The First Thanksgiving

Joann Wolwowicz

Next Thursday is the holiday of holidays when it comes to stuffing ourselves with good food and spending time with families. Every year we sit together at the dinner table, but do we ever really put any thought into who sat at that first Thanksgiving table? What did they eat? Where did some of our other Thanksgiving traditions come from?

Take a trip back in time to 1621 when the Plymouth colonists and the Wampanoag Indians shared what is today known as the first Thanksgiving feast. This feast was actually part of a long tradition of celebrating the harvest and giving thanks for a successful bounty of crops. Native American had organized harvest festivals, ceremonial dances, and other celebrations of thanks for centuries before European actually arrived in North America.

Some people believe that after the first Thanksgiving took place, it was repeated every year after that. However, it was not the beginning of a tradition. In fact, the original Thanksgiving took place sometime between September 21th and November 11th and was three days long. The celebration was not even referred to as a day of Thanksgiving because a thanksgiving was a religious holiday for the pilgrims. It would have been a day to go to church and to thank God for a specific event. If it had been a religious day, there would not have been any singing, dancing, and game playing because that would never have been allowed. Because it was such a secular celebration, it was most likely not thought of as a “thanksgiving.” President Abraham Lincoln was the president who declared the final Thursday in November as an official national holiday in 1941.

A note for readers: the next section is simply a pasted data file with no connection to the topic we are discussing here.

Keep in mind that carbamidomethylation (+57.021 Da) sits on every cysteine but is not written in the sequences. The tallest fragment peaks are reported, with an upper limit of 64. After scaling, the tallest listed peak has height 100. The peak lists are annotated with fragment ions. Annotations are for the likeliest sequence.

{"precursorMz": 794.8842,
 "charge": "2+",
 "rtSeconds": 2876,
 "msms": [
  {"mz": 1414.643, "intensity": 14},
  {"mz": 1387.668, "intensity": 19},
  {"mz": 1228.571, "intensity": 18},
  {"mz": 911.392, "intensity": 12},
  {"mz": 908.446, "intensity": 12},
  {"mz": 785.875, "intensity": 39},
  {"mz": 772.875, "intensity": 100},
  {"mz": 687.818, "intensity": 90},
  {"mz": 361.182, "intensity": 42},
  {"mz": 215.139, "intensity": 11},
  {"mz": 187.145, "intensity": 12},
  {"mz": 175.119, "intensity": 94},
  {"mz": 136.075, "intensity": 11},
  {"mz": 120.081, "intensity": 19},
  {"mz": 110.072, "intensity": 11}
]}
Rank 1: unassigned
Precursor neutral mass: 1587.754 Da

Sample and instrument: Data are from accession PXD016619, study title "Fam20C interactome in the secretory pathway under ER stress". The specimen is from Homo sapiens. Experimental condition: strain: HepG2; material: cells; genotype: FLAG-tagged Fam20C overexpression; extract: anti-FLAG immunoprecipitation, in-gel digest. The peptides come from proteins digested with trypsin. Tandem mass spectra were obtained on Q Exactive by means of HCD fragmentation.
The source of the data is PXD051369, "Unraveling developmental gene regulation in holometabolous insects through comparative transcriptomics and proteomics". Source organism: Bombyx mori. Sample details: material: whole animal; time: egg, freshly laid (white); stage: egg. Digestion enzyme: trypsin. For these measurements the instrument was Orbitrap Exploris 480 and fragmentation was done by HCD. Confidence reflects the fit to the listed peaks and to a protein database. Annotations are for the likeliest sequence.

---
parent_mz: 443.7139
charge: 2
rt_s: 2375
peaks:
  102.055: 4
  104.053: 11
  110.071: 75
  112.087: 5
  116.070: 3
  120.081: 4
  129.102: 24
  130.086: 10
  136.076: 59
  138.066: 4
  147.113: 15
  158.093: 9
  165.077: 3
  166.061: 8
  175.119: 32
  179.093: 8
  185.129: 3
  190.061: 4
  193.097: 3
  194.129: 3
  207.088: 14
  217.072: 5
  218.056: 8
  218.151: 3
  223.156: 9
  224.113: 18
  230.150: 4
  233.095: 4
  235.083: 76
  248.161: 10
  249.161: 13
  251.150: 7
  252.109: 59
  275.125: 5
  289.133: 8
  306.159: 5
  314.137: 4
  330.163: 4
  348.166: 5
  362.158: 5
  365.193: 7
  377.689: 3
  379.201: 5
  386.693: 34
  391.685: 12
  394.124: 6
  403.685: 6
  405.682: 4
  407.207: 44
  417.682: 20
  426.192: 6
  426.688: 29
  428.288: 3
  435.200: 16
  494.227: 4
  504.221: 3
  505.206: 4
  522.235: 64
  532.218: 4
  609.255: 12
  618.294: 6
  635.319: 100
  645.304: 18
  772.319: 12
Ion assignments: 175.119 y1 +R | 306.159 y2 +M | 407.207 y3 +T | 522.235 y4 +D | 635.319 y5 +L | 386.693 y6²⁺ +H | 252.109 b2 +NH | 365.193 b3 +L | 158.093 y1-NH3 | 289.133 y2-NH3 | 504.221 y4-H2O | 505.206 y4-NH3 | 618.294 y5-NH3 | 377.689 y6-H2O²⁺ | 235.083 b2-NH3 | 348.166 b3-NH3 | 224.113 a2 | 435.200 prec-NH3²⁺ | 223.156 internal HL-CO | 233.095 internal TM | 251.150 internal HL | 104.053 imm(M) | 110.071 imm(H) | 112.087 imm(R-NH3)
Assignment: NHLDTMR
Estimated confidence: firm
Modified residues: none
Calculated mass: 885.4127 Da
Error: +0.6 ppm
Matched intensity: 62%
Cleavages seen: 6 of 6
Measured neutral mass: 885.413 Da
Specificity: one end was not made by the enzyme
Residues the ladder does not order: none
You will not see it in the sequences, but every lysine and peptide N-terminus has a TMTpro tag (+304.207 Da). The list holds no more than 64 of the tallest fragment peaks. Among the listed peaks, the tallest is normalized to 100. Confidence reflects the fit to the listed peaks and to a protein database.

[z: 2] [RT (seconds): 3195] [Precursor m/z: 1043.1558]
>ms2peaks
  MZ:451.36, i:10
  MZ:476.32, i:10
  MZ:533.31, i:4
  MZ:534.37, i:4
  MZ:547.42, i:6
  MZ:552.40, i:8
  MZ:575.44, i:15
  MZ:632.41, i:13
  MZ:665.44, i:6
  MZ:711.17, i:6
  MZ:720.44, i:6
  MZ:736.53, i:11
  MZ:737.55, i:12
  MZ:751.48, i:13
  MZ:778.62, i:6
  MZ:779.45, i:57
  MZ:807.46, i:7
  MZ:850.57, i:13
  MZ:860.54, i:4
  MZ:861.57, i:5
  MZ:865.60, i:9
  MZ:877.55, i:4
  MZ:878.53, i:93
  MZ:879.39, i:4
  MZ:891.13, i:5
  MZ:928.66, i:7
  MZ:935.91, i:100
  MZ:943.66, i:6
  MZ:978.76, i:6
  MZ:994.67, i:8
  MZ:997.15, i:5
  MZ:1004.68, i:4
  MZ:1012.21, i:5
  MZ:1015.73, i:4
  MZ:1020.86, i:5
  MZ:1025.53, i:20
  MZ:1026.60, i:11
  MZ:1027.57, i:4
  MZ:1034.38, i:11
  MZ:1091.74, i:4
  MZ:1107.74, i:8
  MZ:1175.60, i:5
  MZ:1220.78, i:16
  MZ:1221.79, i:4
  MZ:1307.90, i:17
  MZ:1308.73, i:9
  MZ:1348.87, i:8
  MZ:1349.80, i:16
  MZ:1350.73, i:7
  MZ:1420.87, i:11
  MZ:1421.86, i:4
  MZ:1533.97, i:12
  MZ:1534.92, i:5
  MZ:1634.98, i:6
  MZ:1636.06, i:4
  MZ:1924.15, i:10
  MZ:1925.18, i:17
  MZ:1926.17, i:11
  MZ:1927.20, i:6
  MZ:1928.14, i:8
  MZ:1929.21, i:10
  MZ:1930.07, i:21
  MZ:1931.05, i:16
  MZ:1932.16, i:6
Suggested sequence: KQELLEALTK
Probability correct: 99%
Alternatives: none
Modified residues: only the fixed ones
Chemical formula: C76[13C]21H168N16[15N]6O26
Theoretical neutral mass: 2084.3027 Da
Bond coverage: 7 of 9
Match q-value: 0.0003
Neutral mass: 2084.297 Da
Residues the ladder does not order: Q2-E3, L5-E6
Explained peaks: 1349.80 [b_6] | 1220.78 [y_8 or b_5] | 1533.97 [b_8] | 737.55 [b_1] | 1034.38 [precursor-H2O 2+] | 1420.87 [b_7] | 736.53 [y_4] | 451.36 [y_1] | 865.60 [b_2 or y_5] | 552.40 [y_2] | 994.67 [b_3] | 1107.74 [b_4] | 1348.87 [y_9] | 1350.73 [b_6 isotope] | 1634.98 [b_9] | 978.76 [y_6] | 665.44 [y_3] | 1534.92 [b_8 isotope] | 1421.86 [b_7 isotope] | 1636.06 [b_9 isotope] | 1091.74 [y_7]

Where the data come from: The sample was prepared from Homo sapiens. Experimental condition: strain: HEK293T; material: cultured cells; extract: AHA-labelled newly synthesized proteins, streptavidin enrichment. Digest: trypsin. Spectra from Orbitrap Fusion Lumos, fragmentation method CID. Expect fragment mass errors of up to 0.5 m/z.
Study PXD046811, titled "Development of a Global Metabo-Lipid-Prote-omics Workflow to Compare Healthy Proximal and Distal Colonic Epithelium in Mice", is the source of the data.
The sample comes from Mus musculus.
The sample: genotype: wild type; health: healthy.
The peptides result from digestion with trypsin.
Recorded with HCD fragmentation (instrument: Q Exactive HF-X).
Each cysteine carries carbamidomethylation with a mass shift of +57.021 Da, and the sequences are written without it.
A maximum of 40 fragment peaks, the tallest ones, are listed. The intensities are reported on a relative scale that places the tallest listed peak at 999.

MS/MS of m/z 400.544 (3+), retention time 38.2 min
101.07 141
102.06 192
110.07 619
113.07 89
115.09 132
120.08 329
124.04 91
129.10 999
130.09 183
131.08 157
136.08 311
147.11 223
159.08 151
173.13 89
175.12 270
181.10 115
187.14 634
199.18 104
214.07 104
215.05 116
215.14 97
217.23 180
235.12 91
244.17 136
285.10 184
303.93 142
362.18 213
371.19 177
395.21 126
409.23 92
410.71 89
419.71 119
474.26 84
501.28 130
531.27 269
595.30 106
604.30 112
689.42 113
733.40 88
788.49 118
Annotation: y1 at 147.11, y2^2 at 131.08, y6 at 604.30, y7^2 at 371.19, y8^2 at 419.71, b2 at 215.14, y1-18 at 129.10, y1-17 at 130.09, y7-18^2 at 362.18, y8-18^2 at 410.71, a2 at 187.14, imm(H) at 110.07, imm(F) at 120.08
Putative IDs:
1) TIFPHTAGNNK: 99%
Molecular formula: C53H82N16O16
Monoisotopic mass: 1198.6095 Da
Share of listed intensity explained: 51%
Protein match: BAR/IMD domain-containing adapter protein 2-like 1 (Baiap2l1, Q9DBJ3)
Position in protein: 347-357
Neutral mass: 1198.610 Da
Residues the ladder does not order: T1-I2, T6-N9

Historians aren’t really sure as to what the pilgrims actually ate. It is safe to say that there was no pumpkin pie or mash potatoes available. Historians are sure, however, that the pilgrims had venison and wild fowl. Today, our Thanksgiving dinners are centered on the turkey. The pilgrims’ meal often included many different meats and often, depending on the type of year, many vegetables were not available to the colonists. The pilgrims probably did not have any pies (or anything sweet for that matter) because there was only a small amount of sugar brought on the Mayflower and supplies quickly dwindled. Plus with no ovens, pies, cakes, and breads were not possible at all. In fact, the food that was eaten at the first feast was probably healthier for the pilgrims at that time than it would be for people now. Being more active, they needed more protein. Surprisingly, foods that are now considered part of a modern Thanksgiving meal, such as sweet potatoes, corn on the cob, and cranberry sauce, did not appear on the table.